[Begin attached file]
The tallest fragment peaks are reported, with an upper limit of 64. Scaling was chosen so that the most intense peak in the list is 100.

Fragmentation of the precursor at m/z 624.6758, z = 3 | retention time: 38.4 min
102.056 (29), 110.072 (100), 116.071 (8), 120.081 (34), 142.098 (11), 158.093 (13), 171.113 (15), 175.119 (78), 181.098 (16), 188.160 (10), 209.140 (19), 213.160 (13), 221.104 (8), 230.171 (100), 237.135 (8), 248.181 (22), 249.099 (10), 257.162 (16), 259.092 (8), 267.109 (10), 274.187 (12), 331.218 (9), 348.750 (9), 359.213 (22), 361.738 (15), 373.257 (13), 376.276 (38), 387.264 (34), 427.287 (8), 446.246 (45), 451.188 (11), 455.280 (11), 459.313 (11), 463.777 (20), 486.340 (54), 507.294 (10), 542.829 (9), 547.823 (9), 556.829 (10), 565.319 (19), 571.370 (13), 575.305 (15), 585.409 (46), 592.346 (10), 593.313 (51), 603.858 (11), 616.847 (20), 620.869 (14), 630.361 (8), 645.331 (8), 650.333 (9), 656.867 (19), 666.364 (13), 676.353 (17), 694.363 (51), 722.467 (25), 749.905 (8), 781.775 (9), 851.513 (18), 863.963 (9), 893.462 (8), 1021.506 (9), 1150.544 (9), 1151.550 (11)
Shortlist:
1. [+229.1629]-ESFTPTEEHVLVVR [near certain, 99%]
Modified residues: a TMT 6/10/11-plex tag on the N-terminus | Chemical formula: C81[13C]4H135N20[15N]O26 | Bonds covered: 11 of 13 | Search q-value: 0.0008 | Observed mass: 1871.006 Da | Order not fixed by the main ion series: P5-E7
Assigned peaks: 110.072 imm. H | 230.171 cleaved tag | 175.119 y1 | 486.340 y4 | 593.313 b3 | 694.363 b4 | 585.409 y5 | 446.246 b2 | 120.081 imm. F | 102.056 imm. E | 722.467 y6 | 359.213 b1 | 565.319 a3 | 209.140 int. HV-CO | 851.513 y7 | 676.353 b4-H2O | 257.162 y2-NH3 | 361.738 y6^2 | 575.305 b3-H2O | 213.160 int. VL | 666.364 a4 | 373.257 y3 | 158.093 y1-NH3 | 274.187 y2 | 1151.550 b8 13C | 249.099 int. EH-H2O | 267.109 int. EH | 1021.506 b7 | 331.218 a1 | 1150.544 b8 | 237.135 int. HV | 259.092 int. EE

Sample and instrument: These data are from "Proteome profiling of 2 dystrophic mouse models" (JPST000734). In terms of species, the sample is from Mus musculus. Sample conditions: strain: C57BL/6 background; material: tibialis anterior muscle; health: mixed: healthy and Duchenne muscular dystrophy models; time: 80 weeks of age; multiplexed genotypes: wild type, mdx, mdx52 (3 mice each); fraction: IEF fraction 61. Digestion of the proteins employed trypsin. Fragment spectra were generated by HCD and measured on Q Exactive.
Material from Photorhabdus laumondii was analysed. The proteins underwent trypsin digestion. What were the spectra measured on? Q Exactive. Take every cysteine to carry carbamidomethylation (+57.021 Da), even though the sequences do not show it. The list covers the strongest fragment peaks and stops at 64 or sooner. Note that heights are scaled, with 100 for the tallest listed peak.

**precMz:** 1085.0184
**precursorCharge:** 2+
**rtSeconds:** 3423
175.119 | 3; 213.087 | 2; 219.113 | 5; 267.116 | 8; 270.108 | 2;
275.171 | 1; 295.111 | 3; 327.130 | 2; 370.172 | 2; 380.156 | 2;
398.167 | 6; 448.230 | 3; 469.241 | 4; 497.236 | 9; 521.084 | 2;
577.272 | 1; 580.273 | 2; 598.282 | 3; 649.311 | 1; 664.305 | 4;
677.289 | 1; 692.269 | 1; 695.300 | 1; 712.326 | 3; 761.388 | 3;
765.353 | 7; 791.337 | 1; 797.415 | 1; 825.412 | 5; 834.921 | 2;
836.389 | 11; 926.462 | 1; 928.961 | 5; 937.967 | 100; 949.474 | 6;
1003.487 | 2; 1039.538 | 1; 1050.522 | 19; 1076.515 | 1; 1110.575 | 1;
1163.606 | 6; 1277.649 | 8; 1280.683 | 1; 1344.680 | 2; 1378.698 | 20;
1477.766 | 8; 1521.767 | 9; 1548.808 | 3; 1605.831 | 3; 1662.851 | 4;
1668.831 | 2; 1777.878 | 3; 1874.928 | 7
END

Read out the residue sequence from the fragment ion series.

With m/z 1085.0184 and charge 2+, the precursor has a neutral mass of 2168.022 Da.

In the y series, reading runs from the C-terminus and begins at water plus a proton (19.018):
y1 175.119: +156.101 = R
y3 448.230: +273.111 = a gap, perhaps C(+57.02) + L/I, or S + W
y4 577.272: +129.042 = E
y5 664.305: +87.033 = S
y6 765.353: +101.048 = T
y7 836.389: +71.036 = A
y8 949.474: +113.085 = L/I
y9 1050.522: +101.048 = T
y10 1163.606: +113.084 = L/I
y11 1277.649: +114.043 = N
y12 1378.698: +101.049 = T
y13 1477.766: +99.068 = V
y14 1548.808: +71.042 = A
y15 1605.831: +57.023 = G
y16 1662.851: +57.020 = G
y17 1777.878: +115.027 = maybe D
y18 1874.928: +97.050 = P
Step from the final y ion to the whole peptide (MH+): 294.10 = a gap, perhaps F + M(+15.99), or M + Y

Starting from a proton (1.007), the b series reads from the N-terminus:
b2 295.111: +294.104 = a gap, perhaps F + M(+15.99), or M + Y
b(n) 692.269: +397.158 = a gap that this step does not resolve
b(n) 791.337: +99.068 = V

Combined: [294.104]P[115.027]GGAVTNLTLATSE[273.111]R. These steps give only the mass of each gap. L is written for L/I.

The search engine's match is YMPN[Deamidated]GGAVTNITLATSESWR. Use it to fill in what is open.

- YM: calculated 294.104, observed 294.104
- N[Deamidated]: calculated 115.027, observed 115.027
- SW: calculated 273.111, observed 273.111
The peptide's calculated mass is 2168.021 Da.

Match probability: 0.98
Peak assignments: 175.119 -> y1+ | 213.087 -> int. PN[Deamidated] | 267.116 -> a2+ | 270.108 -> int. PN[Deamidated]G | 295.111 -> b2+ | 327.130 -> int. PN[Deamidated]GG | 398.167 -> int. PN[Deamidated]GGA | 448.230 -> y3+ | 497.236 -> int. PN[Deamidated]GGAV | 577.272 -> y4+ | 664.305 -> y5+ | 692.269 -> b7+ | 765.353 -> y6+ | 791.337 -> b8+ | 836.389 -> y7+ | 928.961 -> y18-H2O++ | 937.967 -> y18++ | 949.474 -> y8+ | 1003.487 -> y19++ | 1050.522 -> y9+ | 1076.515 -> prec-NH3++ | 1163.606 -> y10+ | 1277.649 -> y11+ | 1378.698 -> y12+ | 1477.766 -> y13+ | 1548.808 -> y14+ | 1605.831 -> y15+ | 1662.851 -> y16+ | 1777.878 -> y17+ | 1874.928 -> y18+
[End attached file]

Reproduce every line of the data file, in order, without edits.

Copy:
The tallest fragment peaks are reported, with an upper limit of 64. Scaling was chosen so that the most intense peak in the list is 100.

Fragmentation of the precursor at m/z 624.6758, z = 3 | retention time: 38.4 min
102.056 (29), 110.072 (100), 116.071 (8), 120.081 (34), 142.098 (11), 158.093 (13), 171.113 (15), 175.119 (78), 181.098 (16), 188.160 (10), 209.140 (19), 213.160 (13), 221.104 (8), 230.171 (100), 237.135 (8), 248.181 (22), 249.099 (10), 257.162 (16), 259.092 (8), 267.109 (10), 274.187 (12), 331.218 (9), 348.750 (9), 359.213 (22), 361.738 (15), 373.257 (13), 376.276 (38), 387.264 (34), 427.287 (8), 446.246 (45), 451.188 (11), 455.280 (11), 459.313 (11), 463.777 (20), 486.340 (54), 507.294 (10), 542.829 (9), 547.823 (9), 556.829 (10), 565.319 (19), 571.370 (13), 575.305 (15), 585.409 (46), 592.346 (10), 593.313 (51), 603.858 (11), 616.847 (20), 620.869 (14), 630.361 (8), 645.331 (8), 650.333 (9), 656.867 (19), 666.364 (13), 676.353 (17), 694.363 (51), 722.467 (25), 749.905 (8), 781.775 (9), 851.513 (18), 863.963 (9), 893.462 (8), 1021.506 (9), 1150.544 (9), 1151.550 (11)
Shortlist:
1. [+229.1629]-ESFTPTEEHVLVVR [near certain, 99%]
Modified residues: a TMT 6/10/11-plex tag on the N-terminus | Chemical formula: C81[13C]4H135N20[15N]O26 | Bonds covered: 11 of 13 | Search q-value: 0.0008 | Observed mass: 1871.006 Da | Order not fixed by the main ion series: P5-E7
Assigned peaks: 110.072 imm. H | 230.171 cleaved tag | 175.119 y1 | 486.340 y4 | 593.313 b3 | 694.363 b4 | 585.409 y5 | 446.246 b2 | 120.081 imm. F | 102.056 imm. E | 722.467 y6 | 359.213 b1 | 565.319 a3 | 209.140 int. HV-CO | 851.513 y7 | 676.353 b4-H2O | 257.162 y2-NH3 | 361.738 y6^2 | 575.305 b3-H2O | 213.160 int. VL | 666.364 a4 | 373.257 y3 | 158.093 y1-NH3 | 274.187 y2 | 1151.550 b8 13C | 249.099 int. EH-H2O | 267.109 int. EH | 1021.506 b7 | 331.218 a1 | 1150.544 b8 | 237.135 int. HV | 259.092 int. EE

Sample and instrument: These data are from "Proteome profiling of 2 dystrophic mouse models" (JPST000734). In terms of species, the sample is from Mus musculus. Sample conditions: strain: C57BL/6 background; material: tibialis anterior muscle; health: mixed: healthy and Duchenne muscular dystrophy models; time: 80 weeks of age; multiplexed genotypes: wild type, mdx, mdx52 (3 mice each); fraction: IEF fraction 61. Digestion of the proteins employed trypsin. Fragment spectra were generated by HCD and measured on Q Exactive.
Material from Photorhabdus laumondii was analysed. The proteins underwent trypsin digestion. What were the spectra measured on? Q Exactive. Take every cysteine to carry carbamidomethylation (+57.021 Da), even though the sequences do not show it. The list covers the strongest fragment peaks and stops at 64 or sooner. Note that heights are scaled, with 100 for the tallest listed peak.

**precMz:** 1085.0184
**precursorCharge:** 2+
**rtSeconds:** 3423
175.119 | 3; 213.087 | 2; 219.113 | 5; 267.116 | 8; 270.108 | 2;
275.171 | 1; 295.111 | 3; 327.130 | 2; 370.172 | 2; 380.156 | 2;
398.167 | 6; 448.230 | 3; 469.241 | 4; 497.236 | 9; 521.084 | 2;
577.272 | 1; 580.273 | 2; 598.282 | 3; 649.311 | 1; 664.305 | 4;
677.289 | 1; 692.269 | 1; 695.300 | 1; 712.326 | 3; 761.388 | 3;
765.353 | 7; 791.337 | 1; 797.415 | 1; 825.412 | 5; 834.921 | 2;
836.389 | 11; 926.462 | 1; 928.961 | 5; 937.967 | 100; 949.474 | 6;
1003.487 | 2; 1039.538 | 1; 1050.522 | 19; 1076.515 | 1; 1110.575 | 1;
1163.606 | 6; 1277.649 | 8; 1280.683 | 1; 1344.680 | 2; 1378.698 | 20;
1477.766 | 8; 1521.767 | 9; 1548.808 | 3; 1605.831 | 3; 1662.851 | 4;
1668.831 | 2; 1777.878 | 3; 1874.928 | 7
END

Read out the residue sequence from the fragment ion series.

With m/z 1085.0184 and charge 2+, the precursor has a neutral mass of 2168.022 Da.

In the y series, reading runs from the C-terminus and begins at water plus a proton (19.018):
y1 175.119: +156.101 = R
y3 448.230: +273.111 = a gap, perhaps C(+57.02) + L/I, or S + W
y4 577.272: +129.042 = E
y5 664.305: +87.033 = S
y6 765.353: +101.048 = T
y7 836.389: +71.036 = A
y8 949.474: +113.085 = L/I
y9 1050.522: +101.048 = T
y10 1163.606: +113.084 = L/I
y11 1277.649: +114.043 = N
y12 1378.698: +101.049 = T
y13 1477.766: +99.068 = V
y14 1548.808: +71.042 = A
y15 1605.831: +57.023 = G
y16 1662.851: +57.020 = G
y17 1777.878: +115.027 = maybe D
y18 1874.928: +97.050 = P
Step from the final y ion to the whole peptide (MH+): 294.10 = a gap, perhaps F + M(+15.99), or M + Y

Starting from a proton (1.007), the b series reads from the N-terminus:
b2 295.111: +294.104 = a gap, perhaps F + M(+15.99), or M + Y
b(n) 692.269: +397.158 = a gap that this step does not resolve
b(n) 791.337: +99.068 = V

Combined: [294.104]P[115.027]GGAVTNLTLATSE[273.111]R. These steps give only the mass of each gap. L is written for L/I.

The search engine's match is YMPN[Deamidated]GGAVTNITLATSESWR. Use it to fill in what is open.

- YM: calculated 294.104, observed 294.104
- N[Deamidated]: calculated 115.027, observed 115.027
- SW: calculated 273.111, observed 273.111
The peptide's calculated mass is 2168.021 Da.

Match probability: 0.98
Peak assignments: 175.119 -> y1+ | 213.087 -> int. PN[Deamidated] | 267.116 -> a2+ | 270.108 -> int. PN[Deamidated]G | 295.111 -> b2+ | 327.130 -> int. PN[Deamidated]GG | 398.167 -> int. PN[Deamidated]GGA | 448.230 -> y3+ | 497.236 -> int. PN[Deamidated]GGAV | 577.272 -> y4+ | 664.305 -> y5+ | 692.269 -> b7+ | 765.353 -> y6+ | 791.337 -> b8+ | 836.389 -> y7+ | 928.961 -> y18-H2O++ | 937.967 -> y18++ | 949.474 -> y8+ | 1003.487 -> y19++ | 1050.522 -> y9+ | 1076.515 -> prec-NH3++ | 1163.606 -> y10+ | 1277.649 -> y11+ | 1378.698 -> y12+ | 1477.766 -> y13+ | 1548.808 -> y14+ | 1605.831 -> y15+ | 1662.851 -> y16+ | 1777.878 -> y17+ | 1874.928 -> y18+